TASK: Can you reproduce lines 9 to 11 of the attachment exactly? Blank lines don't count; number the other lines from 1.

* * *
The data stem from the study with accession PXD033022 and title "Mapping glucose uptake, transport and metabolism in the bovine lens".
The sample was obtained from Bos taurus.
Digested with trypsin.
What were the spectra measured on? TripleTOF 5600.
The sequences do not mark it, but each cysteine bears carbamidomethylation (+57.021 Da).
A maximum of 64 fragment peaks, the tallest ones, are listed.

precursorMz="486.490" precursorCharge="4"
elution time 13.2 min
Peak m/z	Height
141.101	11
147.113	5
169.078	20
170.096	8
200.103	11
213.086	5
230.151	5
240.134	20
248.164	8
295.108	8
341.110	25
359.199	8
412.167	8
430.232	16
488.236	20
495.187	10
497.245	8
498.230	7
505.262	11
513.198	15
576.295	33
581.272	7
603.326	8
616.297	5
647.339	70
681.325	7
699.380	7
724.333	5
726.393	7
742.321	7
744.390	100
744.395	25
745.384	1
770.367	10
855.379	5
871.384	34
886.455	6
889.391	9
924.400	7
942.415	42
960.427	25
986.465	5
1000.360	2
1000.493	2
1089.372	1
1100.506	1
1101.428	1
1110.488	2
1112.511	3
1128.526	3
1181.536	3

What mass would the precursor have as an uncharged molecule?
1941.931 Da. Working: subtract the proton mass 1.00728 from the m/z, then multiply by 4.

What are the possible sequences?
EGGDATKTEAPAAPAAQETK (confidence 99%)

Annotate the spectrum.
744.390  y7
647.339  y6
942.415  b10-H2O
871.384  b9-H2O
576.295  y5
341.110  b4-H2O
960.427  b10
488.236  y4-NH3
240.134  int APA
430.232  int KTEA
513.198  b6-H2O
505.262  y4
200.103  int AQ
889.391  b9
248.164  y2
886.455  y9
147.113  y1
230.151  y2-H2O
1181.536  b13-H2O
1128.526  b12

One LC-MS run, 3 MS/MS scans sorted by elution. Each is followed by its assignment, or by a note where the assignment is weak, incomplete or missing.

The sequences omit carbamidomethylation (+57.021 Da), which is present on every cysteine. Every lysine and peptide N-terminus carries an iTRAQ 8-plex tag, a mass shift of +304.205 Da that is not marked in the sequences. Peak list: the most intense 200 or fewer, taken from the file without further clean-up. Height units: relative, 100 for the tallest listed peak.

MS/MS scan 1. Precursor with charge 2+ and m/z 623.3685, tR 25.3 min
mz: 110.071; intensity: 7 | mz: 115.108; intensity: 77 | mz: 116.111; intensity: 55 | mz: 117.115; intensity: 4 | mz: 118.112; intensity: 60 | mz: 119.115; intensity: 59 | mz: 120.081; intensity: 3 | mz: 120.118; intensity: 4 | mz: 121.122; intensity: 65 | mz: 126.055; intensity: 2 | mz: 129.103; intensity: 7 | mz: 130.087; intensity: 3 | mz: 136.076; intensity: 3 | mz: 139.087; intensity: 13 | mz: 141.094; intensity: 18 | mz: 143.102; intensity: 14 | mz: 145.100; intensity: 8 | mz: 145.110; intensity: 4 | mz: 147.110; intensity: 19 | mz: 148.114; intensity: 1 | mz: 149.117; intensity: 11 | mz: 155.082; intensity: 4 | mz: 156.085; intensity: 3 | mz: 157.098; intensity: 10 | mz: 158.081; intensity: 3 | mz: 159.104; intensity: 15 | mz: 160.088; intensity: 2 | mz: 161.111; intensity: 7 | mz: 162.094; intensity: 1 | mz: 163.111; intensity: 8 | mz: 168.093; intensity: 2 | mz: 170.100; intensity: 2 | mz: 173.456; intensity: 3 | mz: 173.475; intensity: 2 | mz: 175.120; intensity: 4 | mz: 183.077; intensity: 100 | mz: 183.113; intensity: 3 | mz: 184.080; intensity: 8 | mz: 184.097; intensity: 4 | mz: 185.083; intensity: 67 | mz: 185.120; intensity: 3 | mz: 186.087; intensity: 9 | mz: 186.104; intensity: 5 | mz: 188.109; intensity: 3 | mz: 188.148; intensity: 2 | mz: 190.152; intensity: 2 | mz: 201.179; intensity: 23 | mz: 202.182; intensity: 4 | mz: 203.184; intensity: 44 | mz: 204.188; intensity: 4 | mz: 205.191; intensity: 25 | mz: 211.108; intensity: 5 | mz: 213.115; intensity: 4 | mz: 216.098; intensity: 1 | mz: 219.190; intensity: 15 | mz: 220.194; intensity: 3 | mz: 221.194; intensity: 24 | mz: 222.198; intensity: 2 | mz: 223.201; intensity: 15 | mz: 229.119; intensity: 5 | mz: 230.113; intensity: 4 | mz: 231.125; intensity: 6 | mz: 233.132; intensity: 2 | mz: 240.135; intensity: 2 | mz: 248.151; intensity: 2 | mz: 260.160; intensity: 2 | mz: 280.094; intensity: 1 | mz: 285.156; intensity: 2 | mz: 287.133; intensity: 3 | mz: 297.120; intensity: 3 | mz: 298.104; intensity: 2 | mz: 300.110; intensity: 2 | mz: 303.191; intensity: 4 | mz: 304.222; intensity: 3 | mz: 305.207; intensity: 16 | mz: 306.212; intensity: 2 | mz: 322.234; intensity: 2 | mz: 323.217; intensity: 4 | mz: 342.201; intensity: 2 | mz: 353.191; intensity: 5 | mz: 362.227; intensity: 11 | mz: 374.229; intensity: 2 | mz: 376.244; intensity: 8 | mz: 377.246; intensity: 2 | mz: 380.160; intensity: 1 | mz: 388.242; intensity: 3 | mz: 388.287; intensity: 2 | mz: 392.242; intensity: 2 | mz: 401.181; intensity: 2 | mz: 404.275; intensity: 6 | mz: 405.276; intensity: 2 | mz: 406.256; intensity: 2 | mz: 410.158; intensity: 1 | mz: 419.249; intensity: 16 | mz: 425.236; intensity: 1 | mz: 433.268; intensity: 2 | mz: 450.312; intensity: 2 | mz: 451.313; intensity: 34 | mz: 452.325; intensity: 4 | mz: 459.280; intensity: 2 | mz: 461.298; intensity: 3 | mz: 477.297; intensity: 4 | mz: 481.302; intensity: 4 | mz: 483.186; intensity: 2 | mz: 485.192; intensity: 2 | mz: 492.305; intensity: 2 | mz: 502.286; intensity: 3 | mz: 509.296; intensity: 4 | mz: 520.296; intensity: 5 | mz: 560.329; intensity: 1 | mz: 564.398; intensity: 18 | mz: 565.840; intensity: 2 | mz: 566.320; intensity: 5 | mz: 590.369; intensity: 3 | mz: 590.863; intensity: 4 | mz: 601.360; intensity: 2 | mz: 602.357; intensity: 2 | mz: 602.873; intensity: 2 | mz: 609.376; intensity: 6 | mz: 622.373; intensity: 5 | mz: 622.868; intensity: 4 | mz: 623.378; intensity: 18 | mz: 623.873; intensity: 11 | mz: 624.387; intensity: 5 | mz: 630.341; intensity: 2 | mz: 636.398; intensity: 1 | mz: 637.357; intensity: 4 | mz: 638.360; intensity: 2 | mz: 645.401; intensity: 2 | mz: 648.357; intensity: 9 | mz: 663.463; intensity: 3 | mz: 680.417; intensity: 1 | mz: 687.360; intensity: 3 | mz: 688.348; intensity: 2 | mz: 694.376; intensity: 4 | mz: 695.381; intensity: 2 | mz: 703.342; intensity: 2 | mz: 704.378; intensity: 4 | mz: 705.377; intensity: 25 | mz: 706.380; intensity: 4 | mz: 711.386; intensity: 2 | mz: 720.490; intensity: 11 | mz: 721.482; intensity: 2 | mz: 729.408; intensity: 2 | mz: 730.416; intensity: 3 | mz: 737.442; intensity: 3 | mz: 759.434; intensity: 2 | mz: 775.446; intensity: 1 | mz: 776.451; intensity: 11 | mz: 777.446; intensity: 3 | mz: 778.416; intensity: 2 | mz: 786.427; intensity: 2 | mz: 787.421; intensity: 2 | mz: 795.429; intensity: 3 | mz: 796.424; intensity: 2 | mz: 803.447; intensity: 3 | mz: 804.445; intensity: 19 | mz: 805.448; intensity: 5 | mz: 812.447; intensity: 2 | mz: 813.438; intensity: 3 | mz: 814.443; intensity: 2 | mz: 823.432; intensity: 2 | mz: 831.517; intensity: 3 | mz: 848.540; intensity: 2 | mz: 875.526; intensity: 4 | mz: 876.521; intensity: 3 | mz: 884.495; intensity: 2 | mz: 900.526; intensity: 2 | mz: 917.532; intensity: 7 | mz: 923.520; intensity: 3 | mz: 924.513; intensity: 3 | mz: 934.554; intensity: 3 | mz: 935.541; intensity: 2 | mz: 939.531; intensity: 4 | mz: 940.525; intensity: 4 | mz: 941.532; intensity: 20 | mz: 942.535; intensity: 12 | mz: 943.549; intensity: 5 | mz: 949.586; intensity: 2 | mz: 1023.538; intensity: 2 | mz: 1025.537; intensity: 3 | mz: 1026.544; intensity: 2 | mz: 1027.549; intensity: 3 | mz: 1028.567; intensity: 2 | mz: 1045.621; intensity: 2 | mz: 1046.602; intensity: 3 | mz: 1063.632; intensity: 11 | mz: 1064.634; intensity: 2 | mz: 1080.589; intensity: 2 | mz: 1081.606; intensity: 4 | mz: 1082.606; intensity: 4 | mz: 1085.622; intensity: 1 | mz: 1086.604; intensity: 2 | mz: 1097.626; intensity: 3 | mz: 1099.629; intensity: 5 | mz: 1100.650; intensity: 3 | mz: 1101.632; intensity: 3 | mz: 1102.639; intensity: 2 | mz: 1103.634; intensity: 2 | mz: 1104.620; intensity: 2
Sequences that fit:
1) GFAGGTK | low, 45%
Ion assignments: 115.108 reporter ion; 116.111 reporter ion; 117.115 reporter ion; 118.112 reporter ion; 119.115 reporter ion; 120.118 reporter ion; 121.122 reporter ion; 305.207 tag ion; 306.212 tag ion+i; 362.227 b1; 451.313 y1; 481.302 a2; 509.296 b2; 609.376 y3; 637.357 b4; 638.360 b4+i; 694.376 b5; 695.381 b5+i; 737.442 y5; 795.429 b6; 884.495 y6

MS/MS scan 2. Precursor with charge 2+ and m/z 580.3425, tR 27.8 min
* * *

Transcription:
Peak m/z	Height
141.101	11
147.113	5